57 Those who had arrested Jesus took him to Caiaphas the high priest, in whose house the scribes and the elders had gathered. 58 But Peter was following him at a distance, as far as the courtyard of the high priest; and going inside, he sat with the guards in order to see how this would end. 59 Now the chief priests and the whole council were looking for false testimony against Jesus so that they might put him to death, 60 but they found none, though many false witnesses came forward. At last two came forward 61 and said, “This fellow said, ‘I am able to destroy the temple of God and to build it in three days.'” 62 The high priest stood up and said, “Have you no answer? What is it that they testify against you?” 63 But Jesus was silent. Then the high priest said to him, “I put you under oath before the living God, tell us if you are the Messiah,the Son of God.” 64 Jesus said to him, “You have said so. But I tell you,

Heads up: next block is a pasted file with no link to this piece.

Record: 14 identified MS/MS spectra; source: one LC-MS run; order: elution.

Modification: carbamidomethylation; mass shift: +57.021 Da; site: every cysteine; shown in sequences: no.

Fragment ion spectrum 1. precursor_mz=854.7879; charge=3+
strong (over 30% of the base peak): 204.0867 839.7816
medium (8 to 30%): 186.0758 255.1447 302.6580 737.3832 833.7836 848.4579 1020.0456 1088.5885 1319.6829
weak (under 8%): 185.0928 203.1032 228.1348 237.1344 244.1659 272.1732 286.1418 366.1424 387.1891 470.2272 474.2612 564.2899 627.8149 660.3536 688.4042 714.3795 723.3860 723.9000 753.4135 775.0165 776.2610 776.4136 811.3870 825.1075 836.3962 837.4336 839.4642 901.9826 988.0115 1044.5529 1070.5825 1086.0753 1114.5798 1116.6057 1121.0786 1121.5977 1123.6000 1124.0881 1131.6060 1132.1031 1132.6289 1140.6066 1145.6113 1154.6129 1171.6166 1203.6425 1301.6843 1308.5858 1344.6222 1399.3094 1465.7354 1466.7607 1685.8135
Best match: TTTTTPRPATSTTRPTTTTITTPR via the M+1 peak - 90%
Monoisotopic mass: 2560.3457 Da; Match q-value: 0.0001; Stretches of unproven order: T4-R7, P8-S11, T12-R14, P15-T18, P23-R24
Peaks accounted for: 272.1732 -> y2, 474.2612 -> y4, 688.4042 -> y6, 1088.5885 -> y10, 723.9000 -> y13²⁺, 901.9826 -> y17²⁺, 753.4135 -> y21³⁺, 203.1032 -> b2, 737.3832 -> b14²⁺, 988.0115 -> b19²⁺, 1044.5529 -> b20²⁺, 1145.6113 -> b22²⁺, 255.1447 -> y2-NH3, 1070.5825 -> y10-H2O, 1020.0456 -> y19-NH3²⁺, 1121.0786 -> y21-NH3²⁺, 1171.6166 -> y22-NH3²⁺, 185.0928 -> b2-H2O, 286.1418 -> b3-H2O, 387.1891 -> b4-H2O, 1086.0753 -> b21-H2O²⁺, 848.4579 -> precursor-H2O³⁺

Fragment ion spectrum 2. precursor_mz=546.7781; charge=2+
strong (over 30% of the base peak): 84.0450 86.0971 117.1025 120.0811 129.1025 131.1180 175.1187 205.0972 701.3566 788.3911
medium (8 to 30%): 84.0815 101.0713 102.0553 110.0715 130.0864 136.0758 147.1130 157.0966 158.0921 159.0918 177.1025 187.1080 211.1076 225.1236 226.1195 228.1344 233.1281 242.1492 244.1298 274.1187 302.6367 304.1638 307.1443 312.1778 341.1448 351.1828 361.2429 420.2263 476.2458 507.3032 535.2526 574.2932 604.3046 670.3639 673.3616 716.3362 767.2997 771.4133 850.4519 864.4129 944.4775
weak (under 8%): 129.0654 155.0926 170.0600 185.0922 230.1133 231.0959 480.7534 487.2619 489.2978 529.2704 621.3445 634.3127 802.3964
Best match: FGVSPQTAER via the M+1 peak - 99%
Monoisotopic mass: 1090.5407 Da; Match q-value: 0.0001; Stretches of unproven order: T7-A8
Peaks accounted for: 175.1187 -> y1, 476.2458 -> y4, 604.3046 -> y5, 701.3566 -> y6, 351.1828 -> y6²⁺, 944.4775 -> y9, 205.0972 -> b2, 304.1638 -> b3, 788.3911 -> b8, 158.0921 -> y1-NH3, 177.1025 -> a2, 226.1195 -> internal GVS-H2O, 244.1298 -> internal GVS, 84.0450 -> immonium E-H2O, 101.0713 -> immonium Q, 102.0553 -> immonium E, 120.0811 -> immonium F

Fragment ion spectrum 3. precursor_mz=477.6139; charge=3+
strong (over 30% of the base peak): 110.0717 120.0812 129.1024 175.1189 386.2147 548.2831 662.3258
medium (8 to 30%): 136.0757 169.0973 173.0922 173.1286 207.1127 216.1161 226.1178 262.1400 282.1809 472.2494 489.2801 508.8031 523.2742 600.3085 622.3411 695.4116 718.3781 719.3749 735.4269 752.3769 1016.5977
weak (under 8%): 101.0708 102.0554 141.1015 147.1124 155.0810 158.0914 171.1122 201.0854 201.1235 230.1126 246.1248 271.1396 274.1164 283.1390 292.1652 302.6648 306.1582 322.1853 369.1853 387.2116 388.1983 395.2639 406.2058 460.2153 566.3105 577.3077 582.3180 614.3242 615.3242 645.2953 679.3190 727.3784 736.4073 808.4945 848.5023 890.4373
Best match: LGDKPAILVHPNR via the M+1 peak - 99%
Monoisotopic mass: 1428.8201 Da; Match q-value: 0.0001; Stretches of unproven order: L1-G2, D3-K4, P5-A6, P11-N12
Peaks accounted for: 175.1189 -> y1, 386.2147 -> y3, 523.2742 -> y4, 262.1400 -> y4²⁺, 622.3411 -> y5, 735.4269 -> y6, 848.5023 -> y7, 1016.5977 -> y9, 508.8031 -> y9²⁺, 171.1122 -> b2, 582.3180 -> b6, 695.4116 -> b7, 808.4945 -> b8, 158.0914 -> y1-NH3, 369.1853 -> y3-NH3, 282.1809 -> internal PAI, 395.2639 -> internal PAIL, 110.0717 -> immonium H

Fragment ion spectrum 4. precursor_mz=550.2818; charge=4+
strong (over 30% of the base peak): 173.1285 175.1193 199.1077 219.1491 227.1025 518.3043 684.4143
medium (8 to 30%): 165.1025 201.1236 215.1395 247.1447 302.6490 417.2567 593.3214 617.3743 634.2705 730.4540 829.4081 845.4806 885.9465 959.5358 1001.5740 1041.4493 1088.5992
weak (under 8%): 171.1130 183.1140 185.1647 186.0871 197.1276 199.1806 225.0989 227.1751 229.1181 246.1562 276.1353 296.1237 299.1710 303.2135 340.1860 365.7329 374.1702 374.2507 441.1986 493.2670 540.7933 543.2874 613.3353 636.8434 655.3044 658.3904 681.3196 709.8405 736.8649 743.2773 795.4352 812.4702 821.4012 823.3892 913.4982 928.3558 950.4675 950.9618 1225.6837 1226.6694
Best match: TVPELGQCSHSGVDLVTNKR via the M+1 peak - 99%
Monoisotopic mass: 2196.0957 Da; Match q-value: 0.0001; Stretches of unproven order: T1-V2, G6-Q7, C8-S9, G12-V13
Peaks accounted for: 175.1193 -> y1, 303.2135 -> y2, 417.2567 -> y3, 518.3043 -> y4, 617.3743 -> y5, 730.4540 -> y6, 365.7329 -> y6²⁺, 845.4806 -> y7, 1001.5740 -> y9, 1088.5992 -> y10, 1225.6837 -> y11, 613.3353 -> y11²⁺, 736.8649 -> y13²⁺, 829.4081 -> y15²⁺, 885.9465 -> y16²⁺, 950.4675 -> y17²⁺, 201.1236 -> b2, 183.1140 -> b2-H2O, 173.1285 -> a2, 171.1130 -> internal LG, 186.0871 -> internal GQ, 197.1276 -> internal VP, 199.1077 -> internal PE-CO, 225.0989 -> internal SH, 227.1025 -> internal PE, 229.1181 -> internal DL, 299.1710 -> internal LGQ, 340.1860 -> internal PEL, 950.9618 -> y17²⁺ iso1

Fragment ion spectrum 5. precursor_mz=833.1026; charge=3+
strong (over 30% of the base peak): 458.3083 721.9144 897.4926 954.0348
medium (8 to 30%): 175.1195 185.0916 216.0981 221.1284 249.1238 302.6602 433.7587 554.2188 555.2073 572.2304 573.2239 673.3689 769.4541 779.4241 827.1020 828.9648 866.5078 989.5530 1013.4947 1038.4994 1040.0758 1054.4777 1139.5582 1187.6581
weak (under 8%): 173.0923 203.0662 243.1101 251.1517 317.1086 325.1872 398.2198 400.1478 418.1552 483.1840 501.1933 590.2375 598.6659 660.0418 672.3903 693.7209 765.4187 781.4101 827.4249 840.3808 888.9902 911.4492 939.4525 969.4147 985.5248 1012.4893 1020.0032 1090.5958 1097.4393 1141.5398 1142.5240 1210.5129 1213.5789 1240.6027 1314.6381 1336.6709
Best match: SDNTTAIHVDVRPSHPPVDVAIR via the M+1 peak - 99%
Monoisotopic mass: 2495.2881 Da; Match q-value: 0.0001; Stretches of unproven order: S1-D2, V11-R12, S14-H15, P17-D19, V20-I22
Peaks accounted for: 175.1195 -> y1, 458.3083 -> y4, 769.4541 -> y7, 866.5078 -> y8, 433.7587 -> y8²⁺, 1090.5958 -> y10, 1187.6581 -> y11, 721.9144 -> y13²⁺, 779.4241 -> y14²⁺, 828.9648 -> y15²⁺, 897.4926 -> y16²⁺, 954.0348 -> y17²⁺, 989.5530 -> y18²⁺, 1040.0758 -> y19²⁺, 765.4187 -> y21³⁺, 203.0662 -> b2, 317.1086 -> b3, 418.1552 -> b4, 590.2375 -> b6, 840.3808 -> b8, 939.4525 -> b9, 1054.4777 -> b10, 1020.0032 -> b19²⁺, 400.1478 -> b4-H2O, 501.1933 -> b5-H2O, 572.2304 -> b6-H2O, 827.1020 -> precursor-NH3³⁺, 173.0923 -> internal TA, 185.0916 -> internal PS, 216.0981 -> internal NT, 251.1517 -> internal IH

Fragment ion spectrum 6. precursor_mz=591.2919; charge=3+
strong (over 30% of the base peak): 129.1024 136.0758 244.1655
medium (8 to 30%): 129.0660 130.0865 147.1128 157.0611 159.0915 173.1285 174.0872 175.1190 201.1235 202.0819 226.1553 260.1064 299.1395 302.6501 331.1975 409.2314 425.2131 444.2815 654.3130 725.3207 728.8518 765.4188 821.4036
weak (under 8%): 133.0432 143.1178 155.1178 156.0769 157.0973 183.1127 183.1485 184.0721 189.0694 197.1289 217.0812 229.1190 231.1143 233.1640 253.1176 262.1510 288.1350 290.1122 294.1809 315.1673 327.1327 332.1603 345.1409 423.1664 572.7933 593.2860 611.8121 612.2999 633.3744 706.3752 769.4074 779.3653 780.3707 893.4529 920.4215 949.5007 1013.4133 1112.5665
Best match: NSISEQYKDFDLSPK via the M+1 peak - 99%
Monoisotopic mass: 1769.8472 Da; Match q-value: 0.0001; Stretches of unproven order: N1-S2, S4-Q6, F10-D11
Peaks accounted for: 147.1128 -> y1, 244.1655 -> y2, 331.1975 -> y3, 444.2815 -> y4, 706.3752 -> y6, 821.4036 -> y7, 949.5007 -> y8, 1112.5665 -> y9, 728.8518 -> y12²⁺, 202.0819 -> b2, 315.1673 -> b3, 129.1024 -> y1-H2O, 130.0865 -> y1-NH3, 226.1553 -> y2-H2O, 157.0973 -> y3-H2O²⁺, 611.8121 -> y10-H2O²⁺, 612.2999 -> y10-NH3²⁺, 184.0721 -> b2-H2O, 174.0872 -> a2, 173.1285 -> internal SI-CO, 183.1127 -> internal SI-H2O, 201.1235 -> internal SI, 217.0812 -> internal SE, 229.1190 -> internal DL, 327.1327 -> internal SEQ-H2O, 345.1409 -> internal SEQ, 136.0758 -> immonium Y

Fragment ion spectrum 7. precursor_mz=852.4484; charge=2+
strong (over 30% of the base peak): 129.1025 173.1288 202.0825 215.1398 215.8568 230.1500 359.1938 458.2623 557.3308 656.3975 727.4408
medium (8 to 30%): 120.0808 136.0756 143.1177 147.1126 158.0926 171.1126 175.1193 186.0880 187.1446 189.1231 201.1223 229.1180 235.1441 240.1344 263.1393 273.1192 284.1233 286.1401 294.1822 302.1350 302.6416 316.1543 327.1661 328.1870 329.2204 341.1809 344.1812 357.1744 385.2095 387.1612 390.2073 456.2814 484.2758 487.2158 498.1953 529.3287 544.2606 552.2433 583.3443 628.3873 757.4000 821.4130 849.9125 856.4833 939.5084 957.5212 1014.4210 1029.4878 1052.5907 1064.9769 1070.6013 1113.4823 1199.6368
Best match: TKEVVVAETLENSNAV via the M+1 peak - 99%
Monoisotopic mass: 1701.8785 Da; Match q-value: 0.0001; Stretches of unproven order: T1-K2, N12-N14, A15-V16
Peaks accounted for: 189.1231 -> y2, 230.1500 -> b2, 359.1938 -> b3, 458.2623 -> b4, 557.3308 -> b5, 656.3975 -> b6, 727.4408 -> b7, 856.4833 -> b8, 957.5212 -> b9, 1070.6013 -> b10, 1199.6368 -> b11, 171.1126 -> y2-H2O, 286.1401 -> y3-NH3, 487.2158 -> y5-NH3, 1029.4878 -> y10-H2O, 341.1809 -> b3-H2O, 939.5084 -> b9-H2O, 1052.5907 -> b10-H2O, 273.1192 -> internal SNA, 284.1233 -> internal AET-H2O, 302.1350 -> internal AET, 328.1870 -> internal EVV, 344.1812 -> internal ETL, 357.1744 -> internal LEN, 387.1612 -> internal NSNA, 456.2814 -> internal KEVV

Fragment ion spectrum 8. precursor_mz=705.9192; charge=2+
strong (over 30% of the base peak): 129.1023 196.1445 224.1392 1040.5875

From now on you will see the Son of Man seated at the right hand of Power and coming on the clouds of heaven.”

65 Then the high priest tore his clothes and said, “He has blasphemed! Why do we still need witnesses? You have now heard his blasphemy. 66 What is your verdict?” They answered, “He deserves death.” 67 Then they spat in his face and struck him; and some slapped him, 68 saying, “Prophesy to us, you Messiah!Who is it that struck you?”